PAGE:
Fed stress tests show that most big U.S. banks are on steady enough footing to increase shareholders payouts
Nearly all of the largest U.S. banks are on steady enough footing to increase payouts to shareholders, the U.S. Federal Reserve said on Wednesday, with just two subsidiaries of foreign banks failing its annual stress test.
The results show that big U.S. banks have not only built up significant capital since the 2007-2009 financial crisis but that management teams have largely proven the merit of their internal disaster planning to the Fed.
However, the Fed criticized some elements of Morgan Stanley’s (MS.N) capital planning process – but still allowed the bank to move ahead with plans for a $3.5 billion stock repurchase program and a quarterly dividend hike while it rectifies the issues.
The regulatory thumbs up prompted a slew of announcements from banks who plan to buy back more stock or increase dividends – good news for investors who saw their banks shares hammered by Britain’s vote last week to leave the European Union.
The two banks that failed – Deutsche Bank Trust Corporation and Santander Holdings USA, which are subsidiaries of Deutsche Bank AG (DBKGn.DE) and Banco Santander SA (SAN.MC) – have also failed in the past. “Broad and substantial weaknesses” persist in their capital planning processes, the Fed said.
The rejection of their capital plans – the third year in a row for Santander and the second straight year for Deutsche – means that they cannot return any profits home.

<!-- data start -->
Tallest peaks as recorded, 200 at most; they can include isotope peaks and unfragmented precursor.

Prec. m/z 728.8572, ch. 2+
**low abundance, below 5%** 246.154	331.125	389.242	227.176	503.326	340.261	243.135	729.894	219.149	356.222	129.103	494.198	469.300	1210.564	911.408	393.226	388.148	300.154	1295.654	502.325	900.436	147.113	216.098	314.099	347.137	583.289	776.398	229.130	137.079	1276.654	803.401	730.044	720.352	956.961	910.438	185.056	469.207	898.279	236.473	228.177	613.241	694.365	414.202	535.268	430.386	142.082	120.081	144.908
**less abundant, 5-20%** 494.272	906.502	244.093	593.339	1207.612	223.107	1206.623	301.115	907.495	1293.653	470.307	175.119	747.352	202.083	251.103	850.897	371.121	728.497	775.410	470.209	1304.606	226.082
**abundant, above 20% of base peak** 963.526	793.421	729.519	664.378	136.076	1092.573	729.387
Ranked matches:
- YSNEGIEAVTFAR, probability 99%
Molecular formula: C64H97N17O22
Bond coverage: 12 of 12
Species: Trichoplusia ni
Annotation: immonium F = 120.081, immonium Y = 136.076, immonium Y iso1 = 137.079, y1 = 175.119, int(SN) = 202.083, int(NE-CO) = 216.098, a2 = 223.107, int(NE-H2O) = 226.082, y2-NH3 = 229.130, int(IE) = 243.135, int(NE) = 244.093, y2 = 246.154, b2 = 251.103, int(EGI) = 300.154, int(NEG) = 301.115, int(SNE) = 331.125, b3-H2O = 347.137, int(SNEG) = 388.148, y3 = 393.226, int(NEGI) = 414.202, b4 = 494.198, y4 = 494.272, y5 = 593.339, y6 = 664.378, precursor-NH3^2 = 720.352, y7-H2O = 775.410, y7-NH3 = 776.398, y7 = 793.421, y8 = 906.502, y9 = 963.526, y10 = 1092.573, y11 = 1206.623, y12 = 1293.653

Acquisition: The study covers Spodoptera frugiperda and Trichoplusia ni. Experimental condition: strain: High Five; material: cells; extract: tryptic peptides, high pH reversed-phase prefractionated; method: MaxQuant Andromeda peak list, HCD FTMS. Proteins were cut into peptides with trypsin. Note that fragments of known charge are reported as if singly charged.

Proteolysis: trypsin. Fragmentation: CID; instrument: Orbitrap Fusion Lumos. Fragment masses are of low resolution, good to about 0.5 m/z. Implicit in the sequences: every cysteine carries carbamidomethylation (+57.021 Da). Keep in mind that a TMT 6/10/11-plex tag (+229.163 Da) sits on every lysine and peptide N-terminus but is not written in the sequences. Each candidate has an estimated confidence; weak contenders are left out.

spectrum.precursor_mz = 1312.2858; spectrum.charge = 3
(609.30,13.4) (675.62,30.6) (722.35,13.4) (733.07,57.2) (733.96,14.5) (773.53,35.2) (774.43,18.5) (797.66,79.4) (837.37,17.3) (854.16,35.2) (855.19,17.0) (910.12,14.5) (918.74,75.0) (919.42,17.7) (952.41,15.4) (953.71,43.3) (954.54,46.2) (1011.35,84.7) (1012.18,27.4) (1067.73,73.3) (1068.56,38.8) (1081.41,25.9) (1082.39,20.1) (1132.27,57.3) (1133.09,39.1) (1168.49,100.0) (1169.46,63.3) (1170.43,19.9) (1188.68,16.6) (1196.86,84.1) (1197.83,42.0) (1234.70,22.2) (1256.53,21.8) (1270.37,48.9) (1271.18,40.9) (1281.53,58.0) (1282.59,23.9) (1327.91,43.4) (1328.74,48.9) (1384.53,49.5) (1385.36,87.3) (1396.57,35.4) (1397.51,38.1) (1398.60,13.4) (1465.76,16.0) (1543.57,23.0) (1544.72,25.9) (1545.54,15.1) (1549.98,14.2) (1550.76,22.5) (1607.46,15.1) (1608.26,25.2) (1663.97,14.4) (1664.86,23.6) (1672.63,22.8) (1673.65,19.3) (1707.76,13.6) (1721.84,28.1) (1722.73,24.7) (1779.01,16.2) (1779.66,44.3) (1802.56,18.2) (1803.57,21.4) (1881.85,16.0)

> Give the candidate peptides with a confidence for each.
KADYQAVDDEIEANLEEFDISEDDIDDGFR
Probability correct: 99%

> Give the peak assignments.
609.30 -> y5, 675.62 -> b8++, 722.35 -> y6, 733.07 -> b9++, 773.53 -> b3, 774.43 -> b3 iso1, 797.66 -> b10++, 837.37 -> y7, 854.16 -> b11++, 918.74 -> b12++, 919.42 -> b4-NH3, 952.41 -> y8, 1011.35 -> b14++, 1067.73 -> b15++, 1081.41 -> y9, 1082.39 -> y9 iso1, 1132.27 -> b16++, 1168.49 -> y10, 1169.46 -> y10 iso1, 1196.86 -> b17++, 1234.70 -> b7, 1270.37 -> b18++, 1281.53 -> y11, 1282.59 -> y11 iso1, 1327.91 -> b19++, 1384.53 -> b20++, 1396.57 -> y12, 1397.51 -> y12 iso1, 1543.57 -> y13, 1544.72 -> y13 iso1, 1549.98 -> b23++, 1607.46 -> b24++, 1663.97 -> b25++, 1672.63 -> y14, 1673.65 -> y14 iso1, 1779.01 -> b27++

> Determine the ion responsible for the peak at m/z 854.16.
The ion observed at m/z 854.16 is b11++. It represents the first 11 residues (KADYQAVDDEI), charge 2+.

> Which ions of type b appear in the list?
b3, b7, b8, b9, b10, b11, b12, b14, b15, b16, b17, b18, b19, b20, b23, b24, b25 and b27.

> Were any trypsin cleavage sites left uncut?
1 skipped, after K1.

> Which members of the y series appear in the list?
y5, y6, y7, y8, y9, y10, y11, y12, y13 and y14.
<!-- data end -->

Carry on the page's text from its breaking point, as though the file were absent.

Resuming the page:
The Deutsche Bank unit that failed holds its transaction and wealth management businesses in the United States. The bank is consolidating its U.S. business into a new holding company on July 1 called DB USA Corp, a larger unit, which will have its capital plan reviewed by the Federal Reserve in 2018, the company said.
Despite their failures, Deutsche and Santander have improved, a senior Fed official said on a call with reporters. On a quantitative basis, all 33 banks that participated in the Fed’s stress tests this year easily passed minimum capital requirements.
Those banks have more than doubled their capital since the crisis, adding more than $700 billion in common equity capital from the beginning of 2009, according to the Fed.
While the Fed’s stress tests are only hypothetical scenarios and the evaluations are subjective, the process is forcing banks to be better prepared for real life events.
Market turmoil that followed the British referendum last week is a good example, said Mike Alix, a bank consultant at PricewaterhouseCoopers and a former supervisory official at the Federal Reserve Bank of New York.